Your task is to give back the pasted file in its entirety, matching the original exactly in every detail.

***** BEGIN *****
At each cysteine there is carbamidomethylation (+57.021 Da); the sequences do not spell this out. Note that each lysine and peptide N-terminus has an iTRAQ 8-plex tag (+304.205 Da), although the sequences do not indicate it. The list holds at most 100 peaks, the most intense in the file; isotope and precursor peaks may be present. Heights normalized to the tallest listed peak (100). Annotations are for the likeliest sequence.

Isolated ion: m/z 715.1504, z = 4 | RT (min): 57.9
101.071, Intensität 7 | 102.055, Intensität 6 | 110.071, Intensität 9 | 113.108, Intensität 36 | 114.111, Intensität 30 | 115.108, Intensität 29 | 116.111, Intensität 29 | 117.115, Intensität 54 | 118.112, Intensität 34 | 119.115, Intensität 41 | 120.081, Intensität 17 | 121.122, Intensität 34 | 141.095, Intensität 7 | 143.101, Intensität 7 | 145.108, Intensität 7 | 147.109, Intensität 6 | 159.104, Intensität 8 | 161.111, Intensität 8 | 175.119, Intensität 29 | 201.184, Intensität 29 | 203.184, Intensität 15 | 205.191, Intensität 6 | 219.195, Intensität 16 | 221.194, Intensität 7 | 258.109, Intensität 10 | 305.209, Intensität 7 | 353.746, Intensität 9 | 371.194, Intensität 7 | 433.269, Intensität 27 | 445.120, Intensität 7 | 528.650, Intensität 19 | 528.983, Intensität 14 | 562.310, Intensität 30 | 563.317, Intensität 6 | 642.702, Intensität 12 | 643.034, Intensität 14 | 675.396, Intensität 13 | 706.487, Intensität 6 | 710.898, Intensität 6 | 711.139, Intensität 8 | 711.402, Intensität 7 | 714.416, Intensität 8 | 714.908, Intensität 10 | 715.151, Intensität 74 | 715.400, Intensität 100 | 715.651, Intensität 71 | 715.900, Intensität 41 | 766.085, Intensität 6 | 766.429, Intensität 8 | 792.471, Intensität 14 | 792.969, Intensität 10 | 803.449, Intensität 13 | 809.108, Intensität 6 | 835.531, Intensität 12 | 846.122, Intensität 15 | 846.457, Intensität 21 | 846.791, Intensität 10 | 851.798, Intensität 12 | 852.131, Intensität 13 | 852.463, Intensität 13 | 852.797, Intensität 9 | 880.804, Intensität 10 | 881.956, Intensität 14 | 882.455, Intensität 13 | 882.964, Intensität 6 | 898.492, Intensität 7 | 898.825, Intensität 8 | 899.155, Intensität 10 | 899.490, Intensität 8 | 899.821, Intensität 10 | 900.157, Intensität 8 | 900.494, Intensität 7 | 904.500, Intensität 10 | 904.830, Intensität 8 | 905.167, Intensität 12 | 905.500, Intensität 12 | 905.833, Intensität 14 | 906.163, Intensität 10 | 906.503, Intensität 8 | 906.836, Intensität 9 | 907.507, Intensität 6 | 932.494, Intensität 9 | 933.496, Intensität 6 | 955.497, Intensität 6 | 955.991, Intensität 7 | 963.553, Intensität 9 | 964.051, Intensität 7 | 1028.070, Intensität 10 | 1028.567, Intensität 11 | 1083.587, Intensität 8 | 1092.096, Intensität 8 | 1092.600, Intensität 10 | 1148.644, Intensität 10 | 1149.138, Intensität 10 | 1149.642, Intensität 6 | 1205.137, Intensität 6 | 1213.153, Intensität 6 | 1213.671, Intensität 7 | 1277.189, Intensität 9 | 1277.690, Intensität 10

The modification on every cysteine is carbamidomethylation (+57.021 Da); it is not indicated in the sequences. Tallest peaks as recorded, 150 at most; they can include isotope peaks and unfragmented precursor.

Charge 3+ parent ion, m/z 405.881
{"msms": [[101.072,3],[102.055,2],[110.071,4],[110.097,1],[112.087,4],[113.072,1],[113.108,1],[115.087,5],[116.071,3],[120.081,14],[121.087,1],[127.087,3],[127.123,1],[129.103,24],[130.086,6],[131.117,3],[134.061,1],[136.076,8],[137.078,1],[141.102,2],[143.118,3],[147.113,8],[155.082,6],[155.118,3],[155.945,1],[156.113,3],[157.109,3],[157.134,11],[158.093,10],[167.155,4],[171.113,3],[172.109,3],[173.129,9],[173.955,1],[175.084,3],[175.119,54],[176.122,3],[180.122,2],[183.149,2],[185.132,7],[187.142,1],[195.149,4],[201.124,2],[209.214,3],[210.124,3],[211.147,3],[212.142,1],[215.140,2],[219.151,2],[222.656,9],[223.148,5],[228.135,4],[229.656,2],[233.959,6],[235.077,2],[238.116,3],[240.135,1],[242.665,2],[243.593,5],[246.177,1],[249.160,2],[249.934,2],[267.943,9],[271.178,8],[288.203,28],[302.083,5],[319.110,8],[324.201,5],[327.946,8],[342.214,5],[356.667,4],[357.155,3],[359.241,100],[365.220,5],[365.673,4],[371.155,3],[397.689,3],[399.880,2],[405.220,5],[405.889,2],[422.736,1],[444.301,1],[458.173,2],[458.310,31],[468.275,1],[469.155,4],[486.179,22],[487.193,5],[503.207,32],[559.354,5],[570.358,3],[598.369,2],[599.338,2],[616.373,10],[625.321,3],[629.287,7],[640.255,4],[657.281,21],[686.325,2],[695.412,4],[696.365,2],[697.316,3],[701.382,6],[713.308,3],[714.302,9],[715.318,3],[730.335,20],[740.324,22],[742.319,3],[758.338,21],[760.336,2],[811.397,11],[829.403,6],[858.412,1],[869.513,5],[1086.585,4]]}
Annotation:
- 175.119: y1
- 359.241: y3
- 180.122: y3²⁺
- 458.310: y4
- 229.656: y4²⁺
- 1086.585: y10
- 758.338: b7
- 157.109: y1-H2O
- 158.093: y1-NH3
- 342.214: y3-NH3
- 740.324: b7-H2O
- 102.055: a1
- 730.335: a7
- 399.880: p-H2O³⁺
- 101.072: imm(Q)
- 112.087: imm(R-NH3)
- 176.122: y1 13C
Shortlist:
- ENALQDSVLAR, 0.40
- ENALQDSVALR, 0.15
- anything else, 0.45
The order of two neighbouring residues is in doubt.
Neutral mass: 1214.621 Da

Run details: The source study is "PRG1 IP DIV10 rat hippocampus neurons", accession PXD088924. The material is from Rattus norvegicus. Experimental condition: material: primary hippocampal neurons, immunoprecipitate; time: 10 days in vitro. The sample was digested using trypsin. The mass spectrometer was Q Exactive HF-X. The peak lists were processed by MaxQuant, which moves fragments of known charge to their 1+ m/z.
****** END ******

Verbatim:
At each cysteine there is carbamidomethylation (+57.021 Da); the sequences do not spell this out. Note that each lysine and peptide N-terminus has an iTRAQ 8-plex tag (+304.205 Da), although the sequences do not indicate it. The list holds at most 100 peaks, the most intense in the file; isotope and precursor peaks may be present. Heights normalized to the tallest listed peak (100). Annotations are for the likeliest sequence.

Isolated ion: m/z 715.1504, z = 4 | RT (min): 57.9
101.071, Intensität 7 | 102.055, Intensität 6 | 110.071, Intensität 9 | 113.108, Intensität 36 | 114.111, Intensität 30 | 115.108, Intensität 29 | 116.111, Intensität 29 | 117.115, Intensität 54 | 118.112, Intensität 34 | 119.115, Intensität 41 | 120.081, Intensität 17 | 121.122, Intensität 34 | 141.095, Intensität 7 | 143.101, Intensität 7 | 145.108, Intensität 7 | 147.109, Intensität 6 | 159.104, Intensität 8 | 161.111, Intensität 8 | 175.119, Intensität 29 | 201.184, Intensität 29 | 203.184, Intensität 15 | 205.191, Intensität 6 | 219.195, Intensität 16 | 221.194, Intensität 7 | 258.109, Intensität 10 | 305.209, Intensität 7 | 353.746, Intensität 9 | 371.194, Intensität 7 | 433.269, Intensität 27 | 445.120, Intensität 7 | 528.650, Intensität 19 | 528.983, Intensität 14 | 562.310, Intensität 30 | 563.317, Intensität 6 | 642.702, Intensität 12 | 643.034, Intensität 14 | 675.396, Intensität 13 | 706.487, Intensität 6 | 710.898, Intensität 6 | 711.139, Intensität 8 | 711.402, Intensität 7 | 714.416, Intensität 8 | 714.908, Intensität 10 | 715.151, Intensität 74 | 715.400, Intensität 100 | 715.651, Intensität 71 | 715.900, Intensität 41 | 766.085, Intensität 6 | 766.429, Intensität 8 | 792.471, Intensität 14 | 792.969, Intensität 10 | 803.449, Intensität 13 | 809.108, Intensität 6 | 835.531, Intensität 12 | 846.122, Intensität 15 | 846.457, Intensität 21 | 846.791, Intensität 10 | 851.798, Intensität 12 | 852.131, Intensität 13 | 852.463, Intensität 13 | 852.797, Intensität 9 | 880.804, Intensität 10 | 881.956, Intensität 14 | 882.455, Intensität 13 | 882.964, Intensität 6 | 898.492, Intensität 7 | 898.825, Intensität 8 | 899.155, Intensität 10 | 899.490, Intensität 8 | 899.821, Intensität 10 | 900.157, Intensität 8 | 900.494, Intensität 7 | 904.500, Intensität 10 | 904.830, Intensität 8 | 905.167, Intensität 12 | 905.500, Intensität 12 | 905.833, Intensität 14 | 906.163, Intensität 10 | 906.503, Intensität 8 | 906.836, Intensität 9 | 907.507, Intensität 6 | 932.494, Intensität 9 | 933.496, Intensität 6 | 955.497, Intensität 6 | 955.991, Intensität 7 | 963.553, Intensität 9 | 964.051, Intensität 7 | 1028.070, Intensität 10 | 1028.567, Intensität 11 | 1083.587, Intensität 8 | 1092.096, Intensität 8 | 1092.600, Intensität 10 | 1148.644, Intensität 10 | 1149.138, Intensität 10 | 1149.642, Intensität 6 | 1205.137, Intensität 6 | 1213.153, Intensität 6 | 1213.671, Intensität 7 | 1277.189, Intensität 9 | 1277.690, Intensität 10

The modification on every cysteine is carbamidomethylation (+57.021 Da); it is not indicated in the sequences. Tallest peaks as recorded, 150 at most; they can include isotope peaks and unfragmented precursor.

Charge 3+ parent ion, m/z 405.881
{"msms": [[101.072,3],[102.055,2],[110.071,4],[110.097,1],[112.087,4],[113.072,1],[113.108,1],[115.087,5],[116.071,3],[120.081,14],[121.087,1],[127.087,3],[127.123,1],[129.103,24],[130.086,6],[131.117,3],[134.061,1],[136.076,8],[137.078,1],[141.102,2],[143.118,3],[147.113,8],[155.082,6],[155.118,3],[155.945,1],[156.113,3],[157.109,3],[157.134,11],[158.093,10],[167.155,4],[171.113,3],[172.109,3],[173.129,9],[173.955,1],[175.084,3],[175.119,54],[176.122,3],[180.122,2],[183.149,2],[185.132,7],[187.142,1],[195.149,4],[201.124,2],[209.214,3],[210.124,3],[211.147,3],[212.142,1],[215.140,2],[219.151,2],[222.656,9],[223.148,5],[228.135,4],[229.656,2],[233.959,6],[235.077,2],[238.116,3],[240.135,1],[242.665,2],[243.593,5],[246.177,1],[249.160,2],[249.934,2],[267.943,9],[271.178,8],[288.203,28],[302.083,5],[319.110,8],[324.201,5],[327.946,8],[342.214,5],[356.667,4],[357.155,3],[359.241,100],[365.220,5],[365.673,4],[371.155,3],[397.689,3],[399.880,2],[405.220,5],[405.889,2],[422.736,1],[444.301,1],[458.173,2],[458.310,31],[468.275,1],[469.155,4],[486.179,22],[487.193,5],[503.207,32],[559.354,5],[570.358,3],[598.369,2],[599.338,2],[616.373,10],[625.321,3],[629.287,7],[640.255,4],[657.281,21],[686.325,2],[695.412,4],[696.365,2],[697.316,3],[701.382,6],[713.308,3],[714.302,9],[715.318,3],[730.335,20],[740.324,22],[742.319,3],[758.338,21],[760.336,2],[811.397,11],[829.403,6],[858.412,1],[869.513,5],[1086.585,4]]}
Annotation:
- 175.119: y1
- 359.241: y3
- 180.122: y3²⁺
- 458.310: y4
- 229.656: y4²⁺
- 1086.585: y10
- 758.338: b7
- 157.109: y1-H2O
- 158.093: y1-NH3
- 342.214: y3-NH3
- 740.324: b7-H2O
- 102.055: a1
- 730.335: a7
- 399.880: p-H2O³⁺
- 101.072: imm(Q)
- 112.087: imm(R-NH3)
- 176.122: y1 13C
Shortlist:
- ENALQDSVLAR, 0.40
- ENALQDSVALR, 0.15
- anything else, 0.45
The order of two neighbouring residues is in doubt.
Neutral mass: 1214.621 Da

Run details: The source study is "PRG1 IP DIV10 rat hippocampus neurons", accession PXD088924. The material is from Rattus norvegicus. Experimental condition: material: primary hippocampal neurons, immunoprecipitate; time: 10 days in vitro. The sample was digested using trypsin. The mass spectrometer was Q Exactive HF-X. The peak lists were processed by MaxQuant, which moves fragments of known charge to their 1+ m/z.